Confederate group goes to court over license plates … 

Street Talk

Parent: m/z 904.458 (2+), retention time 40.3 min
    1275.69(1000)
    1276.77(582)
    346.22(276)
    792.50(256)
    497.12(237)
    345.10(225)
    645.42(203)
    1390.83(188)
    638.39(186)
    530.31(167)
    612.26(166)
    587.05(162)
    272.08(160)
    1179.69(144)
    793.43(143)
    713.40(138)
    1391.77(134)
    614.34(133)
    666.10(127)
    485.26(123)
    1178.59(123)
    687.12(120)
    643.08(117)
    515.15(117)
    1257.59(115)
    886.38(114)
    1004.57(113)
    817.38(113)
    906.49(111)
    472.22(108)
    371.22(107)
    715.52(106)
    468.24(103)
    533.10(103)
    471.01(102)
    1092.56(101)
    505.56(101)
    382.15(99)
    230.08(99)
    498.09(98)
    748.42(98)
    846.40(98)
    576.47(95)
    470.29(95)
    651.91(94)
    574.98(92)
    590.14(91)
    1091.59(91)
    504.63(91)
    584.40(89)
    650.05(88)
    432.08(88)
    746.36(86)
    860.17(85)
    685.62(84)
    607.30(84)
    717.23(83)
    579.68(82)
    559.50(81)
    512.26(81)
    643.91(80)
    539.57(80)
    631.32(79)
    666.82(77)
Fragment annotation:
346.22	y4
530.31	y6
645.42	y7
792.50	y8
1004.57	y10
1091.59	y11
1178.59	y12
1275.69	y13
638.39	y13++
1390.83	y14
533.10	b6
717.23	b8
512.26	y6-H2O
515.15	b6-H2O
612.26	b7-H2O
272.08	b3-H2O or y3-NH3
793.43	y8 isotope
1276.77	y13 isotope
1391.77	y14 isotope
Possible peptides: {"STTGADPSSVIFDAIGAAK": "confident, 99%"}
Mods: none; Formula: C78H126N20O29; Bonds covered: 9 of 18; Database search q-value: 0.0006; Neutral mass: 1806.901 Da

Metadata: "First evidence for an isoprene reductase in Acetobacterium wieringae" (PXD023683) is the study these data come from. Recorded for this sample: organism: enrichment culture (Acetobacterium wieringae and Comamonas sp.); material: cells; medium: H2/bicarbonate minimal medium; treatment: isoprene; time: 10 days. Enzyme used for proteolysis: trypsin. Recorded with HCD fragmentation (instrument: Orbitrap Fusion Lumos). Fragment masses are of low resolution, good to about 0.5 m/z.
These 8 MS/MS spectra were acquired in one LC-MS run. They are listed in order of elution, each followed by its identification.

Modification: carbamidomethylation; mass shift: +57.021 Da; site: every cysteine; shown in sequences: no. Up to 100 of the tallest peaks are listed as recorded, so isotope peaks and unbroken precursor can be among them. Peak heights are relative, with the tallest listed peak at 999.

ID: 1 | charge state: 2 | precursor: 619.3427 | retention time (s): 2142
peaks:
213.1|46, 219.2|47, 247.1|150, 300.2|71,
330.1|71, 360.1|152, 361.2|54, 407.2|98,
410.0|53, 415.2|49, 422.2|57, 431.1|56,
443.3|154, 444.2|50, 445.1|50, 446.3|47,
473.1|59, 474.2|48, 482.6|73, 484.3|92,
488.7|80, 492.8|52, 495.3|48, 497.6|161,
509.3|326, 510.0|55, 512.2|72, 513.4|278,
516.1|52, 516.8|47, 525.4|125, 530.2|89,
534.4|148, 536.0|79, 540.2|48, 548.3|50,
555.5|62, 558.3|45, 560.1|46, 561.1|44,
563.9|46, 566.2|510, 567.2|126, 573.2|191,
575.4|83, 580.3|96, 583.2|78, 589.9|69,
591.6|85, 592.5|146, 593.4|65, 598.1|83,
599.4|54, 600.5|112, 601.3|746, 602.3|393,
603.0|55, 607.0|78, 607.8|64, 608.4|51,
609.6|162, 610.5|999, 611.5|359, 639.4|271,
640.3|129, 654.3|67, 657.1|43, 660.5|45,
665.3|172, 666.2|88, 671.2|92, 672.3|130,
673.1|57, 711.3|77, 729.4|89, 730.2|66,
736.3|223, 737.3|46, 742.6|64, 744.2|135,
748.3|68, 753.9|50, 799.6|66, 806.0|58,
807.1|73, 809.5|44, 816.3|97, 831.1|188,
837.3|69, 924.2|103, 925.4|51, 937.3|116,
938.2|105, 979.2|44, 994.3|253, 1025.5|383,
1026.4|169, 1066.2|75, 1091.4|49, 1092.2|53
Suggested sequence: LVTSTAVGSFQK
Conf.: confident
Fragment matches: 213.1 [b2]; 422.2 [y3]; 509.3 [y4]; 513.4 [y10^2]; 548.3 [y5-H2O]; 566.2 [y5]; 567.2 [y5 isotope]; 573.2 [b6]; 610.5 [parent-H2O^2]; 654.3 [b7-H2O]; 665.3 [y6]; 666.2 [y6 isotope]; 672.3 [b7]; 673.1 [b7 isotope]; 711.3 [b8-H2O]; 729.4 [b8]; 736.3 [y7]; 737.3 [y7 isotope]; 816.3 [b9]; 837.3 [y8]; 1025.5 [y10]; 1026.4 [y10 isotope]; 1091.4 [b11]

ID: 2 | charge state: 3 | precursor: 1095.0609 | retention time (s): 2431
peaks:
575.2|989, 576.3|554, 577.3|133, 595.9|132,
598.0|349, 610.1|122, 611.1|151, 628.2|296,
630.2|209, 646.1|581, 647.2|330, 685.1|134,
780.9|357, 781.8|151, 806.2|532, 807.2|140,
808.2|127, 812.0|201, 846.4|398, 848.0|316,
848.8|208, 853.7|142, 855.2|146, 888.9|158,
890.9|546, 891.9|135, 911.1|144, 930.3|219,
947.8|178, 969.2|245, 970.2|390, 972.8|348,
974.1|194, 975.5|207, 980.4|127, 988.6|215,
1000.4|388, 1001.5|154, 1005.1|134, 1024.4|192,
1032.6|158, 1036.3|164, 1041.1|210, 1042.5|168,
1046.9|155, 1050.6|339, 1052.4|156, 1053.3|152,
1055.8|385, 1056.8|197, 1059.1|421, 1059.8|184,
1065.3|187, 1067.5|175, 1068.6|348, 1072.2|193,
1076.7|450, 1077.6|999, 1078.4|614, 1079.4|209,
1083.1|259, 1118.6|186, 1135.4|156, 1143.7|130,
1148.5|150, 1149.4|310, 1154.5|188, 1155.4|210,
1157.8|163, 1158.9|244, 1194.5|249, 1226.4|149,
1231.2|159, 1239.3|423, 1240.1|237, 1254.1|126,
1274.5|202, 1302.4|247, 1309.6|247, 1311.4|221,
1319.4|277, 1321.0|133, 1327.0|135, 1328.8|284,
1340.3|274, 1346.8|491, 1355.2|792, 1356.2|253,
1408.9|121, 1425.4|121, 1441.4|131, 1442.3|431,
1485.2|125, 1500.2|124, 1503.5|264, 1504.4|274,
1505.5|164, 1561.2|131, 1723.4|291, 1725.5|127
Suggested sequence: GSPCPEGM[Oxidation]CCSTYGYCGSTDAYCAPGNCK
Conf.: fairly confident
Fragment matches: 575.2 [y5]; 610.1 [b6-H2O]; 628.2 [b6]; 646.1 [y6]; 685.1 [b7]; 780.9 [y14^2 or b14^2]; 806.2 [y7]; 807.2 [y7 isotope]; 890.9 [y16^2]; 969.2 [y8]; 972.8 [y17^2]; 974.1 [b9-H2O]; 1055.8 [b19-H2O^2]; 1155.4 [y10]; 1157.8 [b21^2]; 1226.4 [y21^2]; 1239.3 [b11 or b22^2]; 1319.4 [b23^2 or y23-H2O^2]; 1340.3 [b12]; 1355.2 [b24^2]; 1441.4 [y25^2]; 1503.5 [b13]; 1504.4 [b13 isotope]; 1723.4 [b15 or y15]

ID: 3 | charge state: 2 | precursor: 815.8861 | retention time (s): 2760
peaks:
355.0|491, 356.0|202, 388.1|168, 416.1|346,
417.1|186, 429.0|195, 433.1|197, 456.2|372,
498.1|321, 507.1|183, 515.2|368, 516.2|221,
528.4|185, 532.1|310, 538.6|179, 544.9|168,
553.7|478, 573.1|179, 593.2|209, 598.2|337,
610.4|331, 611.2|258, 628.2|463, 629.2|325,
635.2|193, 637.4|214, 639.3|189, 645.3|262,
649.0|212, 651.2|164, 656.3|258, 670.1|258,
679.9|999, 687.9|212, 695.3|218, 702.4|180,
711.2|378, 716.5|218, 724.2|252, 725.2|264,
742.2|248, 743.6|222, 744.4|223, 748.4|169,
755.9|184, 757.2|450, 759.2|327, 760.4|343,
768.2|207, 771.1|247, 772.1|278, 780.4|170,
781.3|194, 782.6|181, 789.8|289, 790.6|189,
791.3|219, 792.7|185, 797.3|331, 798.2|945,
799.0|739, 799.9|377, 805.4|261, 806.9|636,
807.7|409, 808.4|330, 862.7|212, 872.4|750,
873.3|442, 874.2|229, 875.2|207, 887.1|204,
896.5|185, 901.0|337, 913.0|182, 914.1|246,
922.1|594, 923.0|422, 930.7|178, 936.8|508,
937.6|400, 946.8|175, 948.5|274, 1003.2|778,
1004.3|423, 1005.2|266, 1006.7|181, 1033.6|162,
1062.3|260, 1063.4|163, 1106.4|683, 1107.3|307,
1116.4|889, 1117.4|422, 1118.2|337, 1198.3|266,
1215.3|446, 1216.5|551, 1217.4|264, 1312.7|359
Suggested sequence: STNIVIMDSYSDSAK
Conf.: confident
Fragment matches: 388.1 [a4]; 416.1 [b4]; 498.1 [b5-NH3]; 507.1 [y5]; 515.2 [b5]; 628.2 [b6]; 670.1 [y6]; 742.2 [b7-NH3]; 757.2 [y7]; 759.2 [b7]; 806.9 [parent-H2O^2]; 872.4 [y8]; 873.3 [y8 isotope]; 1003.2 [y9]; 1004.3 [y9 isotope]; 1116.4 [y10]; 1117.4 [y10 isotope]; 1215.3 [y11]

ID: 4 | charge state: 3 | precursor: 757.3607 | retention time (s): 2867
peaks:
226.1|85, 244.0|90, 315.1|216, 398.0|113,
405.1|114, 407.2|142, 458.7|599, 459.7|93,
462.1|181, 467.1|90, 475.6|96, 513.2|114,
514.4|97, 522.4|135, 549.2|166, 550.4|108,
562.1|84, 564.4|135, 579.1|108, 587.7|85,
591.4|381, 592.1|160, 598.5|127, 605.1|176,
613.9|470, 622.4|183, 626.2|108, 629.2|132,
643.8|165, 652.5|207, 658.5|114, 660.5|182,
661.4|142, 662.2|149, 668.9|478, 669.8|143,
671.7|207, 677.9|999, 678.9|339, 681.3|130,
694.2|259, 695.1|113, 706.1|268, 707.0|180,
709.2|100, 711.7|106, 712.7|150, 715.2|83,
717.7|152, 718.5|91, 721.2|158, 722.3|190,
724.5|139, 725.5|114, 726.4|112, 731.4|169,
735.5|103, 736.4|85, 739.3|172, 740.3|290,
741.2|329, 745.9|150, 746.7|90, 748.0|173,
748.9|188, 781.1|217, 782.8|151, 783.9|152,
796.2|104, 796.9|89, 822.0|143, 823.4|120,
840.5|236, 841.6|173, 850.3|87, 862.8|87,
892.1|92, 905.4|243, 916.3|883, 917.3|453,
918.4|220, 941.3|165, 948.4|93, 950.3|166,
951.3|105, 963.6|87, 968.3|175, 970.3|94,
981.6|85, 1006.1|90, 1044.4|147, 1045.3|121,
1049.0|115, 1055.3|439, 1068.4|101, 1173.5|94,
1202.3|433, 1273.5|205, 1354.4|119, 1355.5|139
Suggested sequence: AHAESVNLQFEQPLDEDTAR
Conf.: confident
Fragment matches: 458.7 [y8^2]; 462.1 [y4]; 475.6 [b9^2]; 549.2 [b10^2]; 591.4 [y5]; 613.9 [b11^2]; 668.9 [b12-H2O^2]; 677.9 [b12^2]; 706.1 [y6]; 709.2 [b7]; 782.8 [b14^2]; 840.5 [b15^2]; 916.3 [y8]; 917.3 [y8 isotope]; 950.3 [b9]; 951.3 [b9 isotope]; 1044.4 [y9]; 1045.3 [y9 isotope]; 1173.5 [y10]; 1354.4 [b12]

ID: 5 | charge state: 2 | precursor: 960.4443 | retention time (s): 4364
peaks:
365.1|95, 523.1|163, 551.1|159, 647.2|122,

Judge to Decide If Flag Will FlyCouncil Prepares Assembly Wish ListCleanup Crisis Ends in KudosVCU Gets Money for Pain StudyPine Camp Celebrates Spruce-Up Judge to Decide If Flag Will Fly The battle's not over yet. The Sons of Confederate Veterans have taken their cause to court to force the state to manufacture license plates emblazoned with the Confederate battle flag. The organization has filed a suit for summary judgment in Federal District Court in Roanoke. Judge Jackson Kiser is expected to make a decision Nov. 20. If the organization wins, the Confederate battle flag will fly from the right side of license plates in Virginia. Many of the 3,000 Virginia members have expressed an interest in purchasing the plates, according to the group. The Southern-heritage organization proposed the idea in 1998. In 1999, it was introduced in the Virginia General Assembly's Transportation Committee. It passed there easily. But when it came to the House floor, some legislators and the NAACP opened fire on the plate design, calling it offensive to African-Americans. A voice vote ended the organization's plans for a plate. But the SCV leaders saw this as a First Amendment issue. So they took their case to the Rutherford Institute, a hard-right-leaning law firm in Charlottesville that is now representing the SCV. Bragdon Bowling, 1st lieutenant commander of the Virginia Division of SCV, sees opposition to the plate as an attempt to silence unpopular speech and erase Southern heritage. "This is an attempt by the NAACP to get rid of any Southern symbol," Bowling says. "The NAACP is always demanding people respect their rights and heritage. But this is no two-way street." King Salim Khalfani, executive director of the Virginia conference of the NAACP, didn't return a request for comment. But, in a hearing about the license request last year, he said the flag "represents intimidation, terror and lynching" to many. Khalfani also said the flag has been "expropriated by hate groups and white supremacists, and creates a divisive attitude and conflicts." Bowling, naturally, disagrees. He points to the wide number of specialty plates that honor everything from union membership to environmental concerns and asks why his organization is singled out for negative treatment. "The Sons of Confederate Veterans is a 104-year-old organization with no history of racism," Bowling says, and a win will mean it "will have the same constitutional rights as any civic organization in the state." Steven Aden, chief litigation counsel for the Rutherford Institute, says that they took on the case as an instance of viewpoint discrimination. "The viewpoint-discrimination doctrine under the free-speech clause of the First Amendment forbids government from weighing in on one side of a controversy," Aden says. The specialty-plate program, he adds, is "clearly a program that allows private citizens and groups to express their political and social views." — John Toivonen Council Prepares Assembly Wish List Oh, the pain of prioritizing. With pages of requests for money and legislation, members of Richmond City Council plan to meet next week to choose exactly what they want to fight for during next year's General Assembly session. "They always tell us to narrow it down to three, four or five priorities," says Councilman Joseph E. Brooks, "and we have not done that as yet." So far, the wish list includes the big - $4 million for the redevelopment of the Carpenter Center, and the little - a special Richmond license plate to "promote enthusiasm and engender pride" in the capital city. City Council will also consider asking for permission to create a transportation district commission that could add a 2 percent gas tax to fund regional transportation services and support the Greater Richmond Transit Co. Funding such a commission by tacking on a few cents at the gas pump wouldn't bother Councilman Manoli Loupassi. "That would improve the quality of our transportation and bring us into the 21st century," he says. The city also may throw its support behind proposals to prohibit racial profiling of Virginia drivers, restore voting rights to felons after they've completed their sentences and add sexual orientation to the list of conditions that constitute hate crimes. Councilwoman Delores L. McQuinn would like to see a program started to give Virginians a few cents back when they return bottles to stores to encourage recycling. But bending in part to store owners - who fear leftover sugar water in the bottles would attract bugs and rats - the General Assembly has passed on the idea for years. Speaking of rats, the city's sewer system continues to pose overflow problems in heavy rains. So Richmond has asked for at least $2 million from the state to go along with federal aid to fix the problem and clean up the river. Combating sewer overflow is one of the city's highest priorities - and a federal mandate, says Kelly C. Harris, the city's legislative liaison. "We want to abide by [the mandate] but it's just a matter of the cost. A quarter of our population is in poverty so it's very difficult for us." The Department of Public Utilities wants to be able to put a lien on properties with past-due gas accounts. In the case of a rental property, such a lien would affect the owner and not the tenants, Harris says. Along with a group of cities that belong to the Virginia First Cities Coalition, Richmond also hopes the state will give $10 million to its Housing Revitalization Zone Program and overhaul the way it returns income and sales-tax revenues to localities. "We participate in the revenues only as the state formulas pass them down to us," Brooks says. "So, from the standpoint of the economy we need to take a very close look at the revenue streams of localities." After a meeting next week with the Richmond-area delegates to the General Assembly, City Council could adopt its legislative packet by Dec. 11. — Jason Roop Cleanup Crisis Ends in Kudos On Nov. 4, nearly 60 Fan District Association volunteers had a doomed date with destiny. The neighborhood association had reserved the clean-up date with the Clean City Commission for more than a month. But instead of being swept off their feet at 7:30 a.m. at the SunTrust building at Allen and Broad streets by 14 city refuse trucks, Fan residents had to tidy up their neighborhood on foot. The alleys bulged with bulk. But the promised trucks and drivers were never delivered. The disappointed crew worried that without the help from the trucks, much of the debris wouldn't be cleaned up in time for the Fan Holiday House Tour 2000 early next month. "Of course it was disappointing for people to neatly pile up all their junk and then they didn't show," says Steve Nuckolls, environmental committee chairman and vice president of the FDA. Meanwhile, just a few streets away, West Avenue residents hauled away tons of trash - tables, rugs, yard waste, boxes — in two coveted refuse trucks that scoured their alleys. Despite being stood up, FDA volunteers "made lemonade out of lemons," says Nuckolls, cleaning graffiti, picking flyers off telephone poles and sweeping the streets for trash. What's more, two days later Nuckolls received an explanation that stunned him: Billie Raines, coordinator for the Clean City Commission, accepted full responsibility. "I screwed up," explains Raines apologetically. She says it's the first time in five years she's misplaced a neighborhood association's request for trucks. It wasn't until Nuckolls called Monday to find out what happened that Raines discovered the request for the trucks was still on her desk. It had never been sent to the office that dispatches the trucks. But Raines didn't stop with her apology to Nuckolls. She also sent the letter to Mayor Tim Kaine. In addition, she called on the waste-management division to help correct the situation. Willie McMillan, superintendent of solid waste, sent every available truck into the Fan neighborhood Wednesday to pick up everything that couldn't be removed from alleys on the scheduled cleanup date. In all, 95 tons of bulk trash and debris were picked up - 27 more tons than usual. "I couldn't be more pleased. It shows a lot of integrity rather than blame and they did a magnificent job," Nuckolls says. Raines says she hopes her mistake hasn't discouraged volunteers from turning out for future cleanup dates. And she's determined to make it up to them. "Next time," she vows, "they'll definitely have their equipment." Brandon Walters VCU Gets Money for Pain Study Researchers at the Institute for Drug and Alcohol Studies, part of Virginia Commonwealth University's Medical College of Virginia, have received a $1.1 million grant from the National Institutes for Health to come up with a new approach for managing pain medications in patients with a history of abuse. The subject is huge: Current research suggests one in five patients with chronic pain abuse the medications that have been prescribed to them. Pain management through prescription drugs has sparked controversy among some researchers. But investigators in the VCU study are focusing on a kind of intervention that might be agreeable to everyone — physicians, psychologists and patients and families. "Most doctors out there have not been trained very well in pain management," says Deborah Haller, Ph.D., the associate chair of the Division of Addiction Medicine and principal investigator for the study. "We're trying to develop a new treatment for chronic-pain patients. … Our goal is not just to help the patients but to provide guidelines for health-care professionals." The four-year grant, funded by the National Institute on Drug Abuse, is the first of its kind to address the growing population of prescription-drug users who suffer from chronic pain, Haller says. While no one is sure how many people might fit that profile, it typically is used to describe those who suffer from pain that exists beyond the typical time of recovery — for instance, a person who has been in an accident and damaged his back and suffers months, years even, later. Or the person who suffers from perpetual conditions brought about by diabetes or arthritis, says researcher Sidney Schnoll, Ph.D., M.D. In all, 64 adult patients will be selected to be part of the pilot study. Each must be referred by a physician who specializes in pain. "The people we're going to focus on are not novices," says Haller. "The ones brought into the study are ones that have trouble managing their medications. … They're basically going to be cut off if they don't do a better job." The new VCU/MCV study aims to find the right method for pain intervention - combining a medicinal and behavioral approach. Researchers will then ask patients to describe their experience in the study. Has pain decreased? Has activity increased? Do they feel better? "These are people who could be living the rest of their lives in pain. Basically, we hope this treatment is promising enough that [NIH] will give us a lot more money for a long time," Haller says. B.W.